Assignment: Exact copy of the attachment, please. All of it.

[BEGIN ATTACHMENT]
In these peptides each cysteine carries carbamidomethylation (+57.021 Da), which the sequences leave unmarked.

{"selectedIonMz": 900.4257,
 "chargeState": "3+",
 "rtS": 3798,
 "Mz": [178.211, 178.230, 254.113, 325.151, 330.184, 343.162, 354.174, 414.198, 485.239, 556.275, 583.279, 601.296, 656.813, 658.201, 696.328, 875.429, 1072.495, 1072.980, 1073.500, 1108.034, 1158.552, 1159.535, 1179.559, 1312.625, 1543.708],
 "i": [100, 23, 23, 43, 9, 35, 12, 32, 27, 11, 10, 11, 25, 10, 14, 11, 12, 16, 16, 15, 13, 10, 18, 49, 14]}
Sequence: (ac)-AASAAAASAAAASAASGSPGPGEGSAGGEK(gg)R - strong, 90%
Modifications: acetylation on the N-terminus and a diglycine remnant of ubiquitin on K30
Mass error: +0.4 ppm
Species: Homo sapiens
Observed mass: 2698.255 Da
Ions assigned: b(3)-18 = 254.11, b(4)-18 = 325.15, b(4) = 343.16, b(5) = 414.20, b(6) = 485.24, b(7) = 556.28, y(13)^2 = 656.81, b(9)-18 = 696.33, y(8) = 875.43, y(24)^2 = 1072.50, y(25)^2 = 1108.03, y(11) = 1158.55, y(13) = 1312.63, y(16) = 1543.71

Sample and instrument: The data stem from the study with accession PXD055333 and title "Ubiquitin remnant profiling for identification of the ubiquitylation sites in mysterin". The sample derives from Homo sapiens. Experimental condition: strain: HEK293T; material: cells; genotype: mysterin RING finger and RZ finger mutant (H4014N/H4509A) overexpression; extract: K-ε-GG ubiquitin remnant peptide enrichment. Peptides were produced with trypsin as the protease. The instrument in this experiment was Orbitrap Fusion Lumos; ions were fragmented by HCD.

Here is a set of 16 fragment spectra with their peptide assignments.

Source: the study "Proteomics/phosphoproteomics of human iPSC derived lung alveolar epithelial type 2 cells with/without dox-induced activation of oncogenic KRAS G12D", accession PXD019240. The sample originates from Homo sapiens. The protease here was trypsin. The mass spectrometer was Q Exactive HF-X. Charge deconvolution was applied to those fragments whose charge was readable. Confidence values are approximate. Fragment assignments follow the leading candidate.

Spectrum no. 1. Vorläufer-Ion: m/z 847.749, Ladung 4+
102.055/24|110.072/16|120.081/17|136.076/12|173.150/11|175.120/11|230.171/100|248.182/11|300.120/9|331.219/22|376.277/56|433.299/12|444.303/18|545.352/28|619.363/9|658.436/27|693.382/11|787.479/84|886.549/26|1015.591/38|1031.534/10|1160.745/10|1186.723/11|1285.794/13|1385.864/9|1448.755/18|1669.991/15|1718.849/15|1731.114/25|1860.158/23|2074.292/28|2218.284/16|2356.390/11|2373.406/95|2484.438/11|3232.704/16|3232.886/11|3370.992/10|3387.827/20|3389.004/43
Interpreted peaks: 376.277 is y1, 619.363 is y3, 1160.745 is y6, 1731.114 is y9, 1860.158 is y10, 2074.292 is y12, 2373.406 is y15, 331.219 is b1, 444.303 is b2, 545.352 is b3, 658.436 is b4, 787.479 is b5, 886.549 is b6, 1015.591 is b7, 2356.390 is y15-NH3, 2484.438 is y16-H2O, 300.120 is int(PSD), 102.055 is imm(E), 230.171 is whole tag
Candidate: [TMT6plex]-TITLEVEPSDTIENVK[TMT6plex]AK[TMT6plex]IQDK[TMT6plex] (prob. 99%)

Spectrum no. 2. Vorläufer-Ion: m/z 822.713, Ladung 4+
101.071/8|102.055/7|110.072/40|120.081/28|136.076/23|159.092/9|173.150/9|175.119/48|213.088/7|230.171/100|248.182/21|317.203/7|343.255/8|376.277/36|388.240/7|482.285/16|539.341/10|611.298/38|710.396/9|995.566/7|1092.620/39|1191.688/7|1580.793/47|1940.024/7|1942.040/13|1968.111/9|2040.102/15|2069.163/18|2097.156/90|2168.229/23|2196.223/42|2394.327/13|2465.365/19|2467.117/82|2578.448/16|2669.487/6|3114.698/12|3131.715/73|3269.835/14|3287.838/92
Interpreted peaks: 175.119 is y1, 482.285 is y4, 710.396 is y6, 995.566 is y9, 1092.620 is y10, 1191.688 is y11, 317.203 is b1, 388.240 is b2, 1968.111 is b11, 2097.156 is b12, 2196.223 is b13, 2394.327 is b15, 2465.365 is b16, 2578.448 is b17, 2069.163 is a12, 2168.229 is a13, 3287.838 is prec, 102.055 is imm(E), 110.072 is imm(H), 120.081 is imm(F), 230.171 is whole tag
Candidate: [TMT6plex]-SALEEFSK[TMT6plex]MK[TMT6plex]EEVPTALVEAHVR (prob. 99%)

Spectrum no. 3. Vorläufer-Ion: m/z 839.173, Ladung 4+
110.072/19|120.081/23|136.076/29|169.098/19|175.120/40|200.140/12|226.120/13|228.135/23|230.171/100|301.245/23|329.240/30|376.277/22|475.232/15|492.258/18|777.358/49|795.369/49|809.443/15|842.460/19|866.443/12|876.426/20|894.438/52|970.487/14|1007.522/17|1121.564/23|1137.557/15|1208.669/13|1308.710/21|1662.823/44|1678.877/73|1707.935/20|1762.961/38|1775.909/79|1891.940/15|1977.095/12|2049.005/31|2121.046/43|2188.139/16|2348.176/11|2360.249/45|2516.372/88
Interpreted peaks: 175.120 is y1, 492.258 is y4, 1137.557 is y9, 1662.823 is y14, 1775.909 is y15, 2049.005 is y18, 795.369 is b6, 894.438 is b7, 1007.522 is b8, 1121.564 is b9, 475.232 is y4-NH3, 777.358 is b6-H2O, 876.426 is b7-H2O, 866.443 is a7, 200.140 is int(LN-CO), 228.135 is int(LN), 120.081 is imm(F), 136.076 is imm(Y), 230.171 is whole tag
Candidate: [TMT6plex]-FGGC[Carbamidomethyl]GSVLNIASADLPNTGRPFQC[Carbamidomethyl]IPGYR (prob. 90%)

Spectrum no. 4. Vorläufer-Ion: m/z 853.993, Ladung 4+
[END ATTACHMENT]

In these peptides each cysteine carries carbamidomethylation (+57.021 Da), which the sequences leave unmarked.

{"selectedIonMz": 900.4257,
 "chargeState": "3+",
 "rtS": 3798,
 "Mz": [178.211, 178.230, 254.113, 325.151, 330.184, 343.162, 354.174, 414.198, 485.239, 556.275, 583.279, 601.296, 656.813, 658.201, 696.328, 875.429, 1072.495, 1072.980, 1073.500, 1108.034, 1158.552, 1159.535, 1179.559, 1312.625, 1543.708],
 "i": [100, 23, 23, 43, 9, 35, 12, 32, 27, 11, 10, 11, 25, 10, 14, 11, 12, 16, 16, 15, 13, 10, 18, 49, 14]}
Sequence: (ac)-AASAAAASAAAASAASGSPGPGEGSAGGEK(gg)R - strong, 90%
Modifications: acetylation on the N-terminus and a diglycine remnant of ubiquitin on K30
Mass error: +0.4 ppm
Species: Homo sapiens
Observed mass: 2698.255 Da
Ions assigned: b(3)-18 = 254.11, b(4)-18 = 325.15, b(4) = 343.16, b(5) = 414.20, b(6) = 485.24, b(7) = 556.28, y(13)^2 = 656.81, b(9)-18 = 696.33, y(8) = 875.43, y(24)^2 = 1072.50, y(25)^2 = 1108.03, y(11) = 1158.55, y(13) = 1312.63, y(16) = 1543.71

Sample and instrument: The data stem from the study with accession PXD055333 and title "Ubiquitin remnant profiling for identification of the ubiquitylation sites in mysterin". The sample derives from Homo sapiens. Experimental condition: strain: HEK293T; material: cells; genotype: mysterin RING finger and RZ finger mutant (H4014N/H4509A) overexpression; extract: K-ε-GG ubiquitin remnant peptide enrichment. Peptides were produced with trypsin as the protease. The instrument in this experiment was Orbitrap Fusion Lumos; ions were fragmented by HCD.

Here is a set of 16 fragment spectra with their peptide assignments.

Source: the study "Proteomics/phosphoproteomics of human iPSC derived lung alveolar epithelial type 2 cells with/without dox-induced activation of oncogenic KRAS G12D", accession PXD019240. The sample originates from Homo sapiens. The protease here was trypsin. The mass spectrometer was Q Exactive HF-X. Charge deconvolution was applied to those fragments whose charge was readable. Confidence values are approximate. Fragment assignments follow the leading candidate.

Spectrum no. 1. Vorläufer-Ion: m/z 847.749, Ladung 4+
102.055/24|110.072/16|120.081/17|136.076/12|173.150/11|175.120/11|230.171/100|248.182/11|300.120/9|331.219/22|376.277/56|433.299/12|444.303/18|545.352/28|619.363/9|658.436/27|693.382/11|787.479/84|886.549/26|1015.591/38|1031.534/10|1160.745/10|1186.723/11|1285.794/13|1385.864/9|1448.755/18|1669.991/15|1718.849/15|1731.114/25|1860.158/23|2074.292/28|2218.284/16|2356.390/11|2373.406/95|2484.438/11|3232.704/16|3232.886/11|3370.992/10|3387.827/20|3389.004/43
Interpreted peaks: 376.277 is y1, 619.363 is y3, 1160.745 is y6, 1731.114 is y9, 1860.158 is y10, 2074.292 is y12, 2373.406 is y15, 331.219 is b1, 444.303 is b2, 545.352 is b3, 658.436 is b4, 787.479 is b5, 886.549 is b6, 1015.591 is b7, 2356.390 is y15-NH3, 2484.438 is y16-H2O, 300.120 is int(PSD), 102.055 is imm(E), 230.171 is whole tag
Candidate: [TMT6plex]-TITLEVEPSDTIENVK[TMT6plex]AK[TMT6plex]IQDK[TMT6plex] (prob. 99%)

Spectrum no. 2. Vorläufer-Ion: m/z 822.713, Ladung 4+
101.071/8|102.055/7|110.072/40|120.081/28|136.076/23|159.092/9|173.150/9|175.119/48|213.088/7|230.171/100|248.182/21|317.203/7|343.255/8|376.277/36|388.240/7|482.285/16|539.341/10|611.298/38|710.396/9|995.566/7|1092.620/39|1191.688/7|1580.793/47|1940.024/7|1942.040/13|1968.111/9|2040.102/15|2069.163/18|2097.156/90|2168.229/23|2196.223/42|2394.327/13|2465.365/19|2467.117/82|2578.448/16|2669.487/6|3114.698/12|3131.715/73|3269.835/14|3287.838/92
Interpreted peaks: 175.119 is y1, 482.285 is y4, 710.396 is y6, 995.566 is y9, 1092.620 is y10, 1191.688 is y11, 317.203 is b1, 388.240 is b2, 1968.111 is b11, 2097.156 is b12, 2196.223 is b13, 2394.327 is b15, 2465.365 is b16, 2578.448 is b17, 2069.163 is a12, 2168.229 is a13, 3287.838 is prec, 102.055 is imm(E), 110.072 is imm(H), 120.081 is imm(F), 230.171 is whole tag
Candidate: [TMT6plex]-SALEEFSK[TMT6plex]MK[TMT6plex]EEVPTALVEAHVR (prob. 99%)

Spectrum no. 3. Vorläufer-Ion: m/z 839.173, Ladung 4+
110.072/19|120.081/23|136.076/29|169.098/19|175.120/40|200.140/12|226.120/13|228.135/23|230.171/100|301.245/23|329.240/30|376.277/22|475.232/15|492.258/18|777.358/49|795.369/49|809.443/15|842.460/19|866.443/12|876.426/20|894.438/52|970.487/14|1007.522/17|1121.564/23|1137.557/15|1208.669/13|1308.710/21|1662.823/44|1678.877/73|1707.935/20|1762.961/38|1775.909/79|1891.940/15|1977.095/12|2049.005/31|2121.046/43|2188.139/16|2348.176/11|2360.249/45|2516.372/88
Interpreted peaks: 175.120 is y1, 492.258 is y4, 1137.557 is y9, 1662.823 is y14, 1775.909 is y15, 2049.005 is y18, 795.369 is b6, 894.438 is b7, 1007.522 is b8, 1121.564 is b9, 475.232 is y4-NH3, 777.358 is b6-H2O, 876.426 is b7-H2O, 866.443 is a7, 200.140 is int(LN-CO), 228.135 is int(LN), 120.081 is imm(F), 136.076 is imm(Y), 230.171 is whole tag
Candidate: [TMT6plex]-FGGC[Carbamidomethyl]GSVLNIASADLPNTGRPFQC[Carbamidomethyl]IPGYR (prob. 90%)

Spectrum no. 4. Vorläufer-Ion: m/z 853.993, Ladung 4+